In the early 2010s, California endured a very severe drought that killed millions of trees and fueled horrific wildfires. That was followed by a total reversal in 2017, the state’s second-wettest year on record, which caused landslides, evacuations and $1 billion in damages to roads and highways.
Sound familiar? Six years later, Californians have lived through yet another cycle of lengthy drought followed by record-breaking destructive rains. Dozens of atmospheric rivers over the winter removed all of the state from drought conditions.
The transformation from drought to deluge and back again can feel so complete that it’s easy to forget what conditions were like just a few years before, or how long we’ve been lurching between the two. That’s been true for generations, as John Steinbeck observed in “East of Eden”: “During the dry years the people forgot about the rich years, and during the wet years they lost all memory of the dry years. It was always that way.”
In an article for The New York Times Magazine’s California issue, Brooke Jarvis examined how these climate swings have shaped the Golden State. She also covered how scientists think we should prepare for a future in which California’s precipitation extremes are even more extreme.
Though the state’s average precipitation has stayed fairly steady, less of the water now falls as snow because of climate change. That’s a problem, Brooke explained, because California has relied on its snowpack as a natural reservoir that melts well after the wet season ends. Now, more time passes between rainy periods, so droughts become increasingly severe. And the storms themselves are more sudden and intense, and therefore more likely to cause floods, burst levees and overflow reservoirs.
How California confronts this new reality — by preparing for megafloods, improving groundwater storage and shifting away from water-intensive crops, for example — will offer lessons for the rest of the country.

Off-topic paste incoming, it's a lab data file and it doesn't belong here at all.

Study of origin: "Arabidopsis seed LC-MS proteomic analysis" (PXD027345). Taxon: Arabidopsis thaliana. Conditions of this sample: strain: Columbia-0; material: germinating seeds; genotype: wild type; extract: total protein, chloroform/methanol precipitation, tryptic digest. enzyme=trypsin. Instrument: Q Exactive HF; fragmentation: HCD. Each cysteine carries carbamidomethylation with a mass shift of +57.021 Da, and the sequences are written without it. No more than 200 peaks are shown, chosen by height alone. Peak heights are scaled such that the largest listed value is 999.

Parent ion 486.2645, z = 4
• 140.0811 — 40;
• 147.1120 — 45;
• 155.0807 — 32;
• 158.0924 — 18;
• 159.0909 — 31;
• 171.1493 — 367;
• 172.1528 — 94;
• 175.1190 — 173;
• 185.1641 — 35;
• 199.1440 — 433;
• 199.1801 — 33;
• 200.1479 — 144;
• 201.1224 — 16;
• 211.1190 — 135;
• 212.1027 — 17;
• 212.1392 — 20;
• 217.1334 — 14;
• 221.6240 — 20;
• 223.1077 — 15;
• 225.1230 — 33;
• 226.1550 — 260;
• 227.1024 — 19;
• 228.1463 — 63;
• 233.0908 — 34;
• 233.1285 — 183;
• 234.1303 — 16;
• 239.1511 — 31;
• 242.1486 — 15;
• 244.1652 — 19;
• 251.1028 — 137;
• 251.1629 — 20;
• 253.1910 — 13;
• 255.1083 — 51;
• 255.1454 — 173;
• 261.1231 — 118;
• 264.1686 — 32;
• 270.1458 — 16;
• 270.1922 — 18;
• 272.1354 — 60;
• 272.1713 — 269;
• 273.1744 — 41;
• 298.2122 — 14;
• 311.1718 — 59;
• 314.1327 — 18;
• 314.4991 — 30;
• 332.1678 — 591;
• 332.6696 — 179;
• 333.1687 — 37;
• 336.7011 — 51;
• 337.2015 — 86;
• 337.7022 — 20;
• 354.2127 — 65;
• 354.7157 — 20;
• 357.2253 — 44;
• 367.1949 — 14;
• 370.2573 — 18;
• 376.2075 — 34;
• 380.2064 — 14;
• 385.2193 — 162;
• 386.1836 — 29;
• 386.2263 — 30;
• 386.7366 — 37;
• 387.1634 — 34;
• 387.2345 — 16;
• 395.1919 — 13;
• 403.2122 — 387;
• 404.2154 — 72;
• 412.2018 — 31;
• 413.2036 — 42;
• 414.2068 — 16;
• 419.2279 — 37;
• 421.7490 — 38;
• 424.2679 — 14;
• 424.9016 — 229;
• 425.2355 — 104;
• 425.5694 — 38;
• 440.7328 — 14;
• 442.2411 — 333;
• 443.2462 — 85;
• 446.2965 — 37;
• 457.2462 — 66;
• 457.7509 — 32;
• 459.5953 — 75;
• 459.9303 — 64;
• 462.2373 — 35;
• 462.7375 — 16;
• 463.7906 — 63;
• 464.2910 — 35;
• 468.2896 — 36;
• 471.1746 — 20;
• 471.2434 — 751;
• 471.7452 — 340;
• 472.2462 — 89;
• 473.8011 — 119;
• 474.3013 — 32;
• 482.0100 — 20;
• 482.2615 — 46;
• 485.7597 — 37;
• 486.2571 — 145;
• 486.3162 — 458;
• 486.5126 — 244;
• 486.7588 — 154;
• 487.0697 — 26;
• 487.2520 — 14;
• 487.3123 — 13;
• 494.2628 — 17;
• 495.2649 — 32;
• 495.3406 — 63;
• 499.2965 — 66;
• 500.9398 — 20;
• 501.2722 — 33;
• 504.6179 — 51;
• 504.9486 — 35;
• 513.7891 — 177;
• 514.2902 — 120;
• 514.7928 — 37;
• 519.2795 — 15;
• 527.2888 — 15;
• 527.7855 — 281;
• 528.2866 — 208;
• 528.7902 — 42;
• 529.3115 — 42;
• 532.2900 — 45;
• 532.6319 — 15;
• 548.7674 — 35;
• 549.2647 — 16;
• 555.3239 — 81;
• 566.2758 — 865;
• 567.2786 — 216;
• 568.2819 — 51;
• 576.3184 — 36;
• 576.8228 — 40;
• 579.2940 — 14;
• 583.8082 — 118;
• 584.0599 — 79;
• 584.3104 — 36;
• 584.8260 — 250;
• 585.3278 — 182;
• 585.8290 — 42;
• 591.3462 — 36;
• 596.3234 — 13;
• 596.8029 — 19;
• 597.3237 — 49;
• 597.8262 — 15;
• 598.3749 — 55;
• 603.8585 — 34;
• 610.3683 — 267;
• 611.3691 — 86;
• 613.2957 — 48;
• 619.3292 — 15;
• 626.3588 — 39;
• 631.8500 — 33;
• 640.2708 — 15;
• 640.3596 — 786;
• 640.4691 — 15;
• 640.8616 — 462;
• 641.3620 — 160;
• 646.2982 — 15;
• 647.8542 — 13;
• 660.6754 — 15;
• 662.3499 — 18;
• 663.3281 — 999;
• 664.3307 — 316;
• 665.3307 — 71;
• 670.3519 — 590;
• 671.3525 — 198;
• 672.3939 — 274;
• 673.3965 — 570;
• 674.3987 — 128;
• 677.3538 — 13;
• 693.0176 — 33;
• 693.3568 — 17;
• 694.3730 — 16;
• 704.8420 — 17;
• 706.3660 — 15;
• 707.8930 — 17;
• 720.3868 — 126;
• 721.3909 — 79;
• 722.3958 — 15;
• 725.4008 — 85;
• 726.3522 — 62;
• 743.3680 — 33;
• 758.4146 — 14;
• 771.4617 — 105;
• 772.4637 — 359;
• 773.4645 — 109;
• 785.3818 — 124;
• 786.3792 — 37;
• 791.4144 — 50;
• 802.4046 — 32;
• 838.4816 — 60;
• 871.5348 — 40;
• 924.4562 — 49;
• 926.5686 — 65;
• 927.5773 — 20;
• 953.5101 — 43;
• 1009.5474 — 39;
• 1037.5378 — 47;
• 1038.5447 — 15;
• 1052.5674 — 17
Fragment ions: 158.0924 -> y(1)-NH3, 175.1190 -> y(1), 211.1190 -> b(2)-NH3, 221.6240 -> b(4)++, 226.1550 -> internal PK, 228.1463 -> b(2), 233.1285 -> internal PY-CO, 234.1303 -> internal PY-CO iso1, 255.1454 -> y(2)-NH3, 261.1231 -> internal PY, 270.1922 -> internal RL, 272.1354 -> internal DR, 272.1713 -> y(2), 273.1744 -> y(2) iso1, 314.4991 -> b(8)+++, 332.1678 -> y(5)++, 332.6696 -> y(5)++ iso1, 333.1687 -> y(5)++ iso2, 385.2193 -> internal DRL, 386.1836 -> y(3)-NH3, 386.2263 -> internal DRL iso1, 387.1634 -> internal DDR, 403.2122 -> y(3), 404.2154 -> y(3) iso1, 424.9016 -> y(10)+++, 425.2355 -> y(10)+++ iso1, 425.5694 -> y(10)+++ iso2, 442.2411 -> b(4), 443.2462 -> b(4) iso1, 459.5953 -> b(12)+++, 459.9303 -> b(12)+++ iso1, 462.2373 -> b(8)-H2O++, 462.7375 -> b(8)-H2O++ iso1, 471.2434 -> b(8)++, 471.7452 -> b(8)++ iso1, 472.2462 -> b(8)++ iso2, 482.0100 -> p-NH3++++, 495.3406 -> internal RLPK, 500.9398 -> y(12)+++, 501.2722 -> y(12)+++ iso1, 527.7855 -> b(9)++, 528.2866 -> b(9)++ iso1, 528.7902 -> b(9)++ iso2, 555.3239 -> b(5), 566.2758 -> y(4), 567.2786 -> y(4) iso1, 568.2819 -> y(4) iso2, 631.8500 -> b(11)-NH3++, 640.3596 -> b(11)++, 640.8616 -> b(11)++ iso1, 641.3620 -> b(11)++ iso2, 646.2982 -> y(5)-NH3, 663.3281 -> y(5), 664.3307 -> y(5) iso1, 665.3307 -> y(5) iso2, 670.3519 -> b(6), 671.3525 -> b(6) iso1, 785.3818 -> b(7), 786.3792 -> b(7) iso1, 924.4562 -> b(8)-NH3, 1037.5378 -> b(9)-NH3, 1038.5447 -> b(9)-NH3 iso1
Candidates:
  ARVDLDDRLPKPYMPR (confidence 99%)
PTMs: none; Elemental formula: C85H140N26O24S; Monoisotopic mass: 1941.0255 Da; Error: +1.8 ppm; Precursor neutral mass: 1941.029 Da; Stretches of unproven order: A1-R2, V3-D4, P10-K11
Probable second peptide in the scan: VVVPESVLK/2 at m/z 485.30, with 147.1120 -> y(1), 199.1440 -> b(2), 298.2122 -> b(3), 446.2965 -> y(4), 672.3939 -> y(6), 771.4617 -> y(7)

“This is the reality that’s waiting for so many other parts of the world,” Brooke told me. California is “sort of a harbinger,” she said. “The rest of us will be facing more and more of these hard decisions.”
She added, “These problems are not going to stay there.”
Where we’re traveling
Today’s tip comes from Phyllis James:
Jack London State Historic Park is my favorite park, and I have visited numerous parks all over the state. It combines the natural beauty of Sonoma County with the literary heritage of two giants of California history, Jack London and his wife Charmian. If you are not a hiker or a lover of the outdoors, you can still enjoy the family museums to explore the lives of two pioneers of California agriculture and literature. You can picnic among giant oak trees and hike multiple trails with splendid views of the Sonoma Valley.
Tell us about your favorite places to visit in California. Email your suggestions to CAtoday@nytimes.com. We’ll be sharing more in upcoming editions of the newsletter.
After our very wet winter, summer is finally upon us. What’s the best part of the season in California?
Email me at CAToday@nytimes.com. Please include your name and the city where you live.
And before you go, some good news
On a recent visit to Berkeley, I stumbled upon 1951 Coffee Company, a nonprofit cafe that opened in 2017 and is entirely staffed by refugees, asylum seekers and special immigrant visa holders.
Among its baristas are people who left Afghanistan, Iran, Nepal, Bhutan, Uganda and Syria after facing political, religious or ethnic persecution, The Los Angeles Times reported when the cafe opened. Its founders wanted to create jobs for refugees that would help them assimilate and feel comfortable in their new communities, according to the paper.
“It’s difficult to be a new person in a new country,” said Tedros Abraha, a barista who resettled in Oakland after fleeing Eritrea, where he had been a political prisoner. “But being here, in the U.S., you get respect and recognition. The most important thing is to live with dignity.”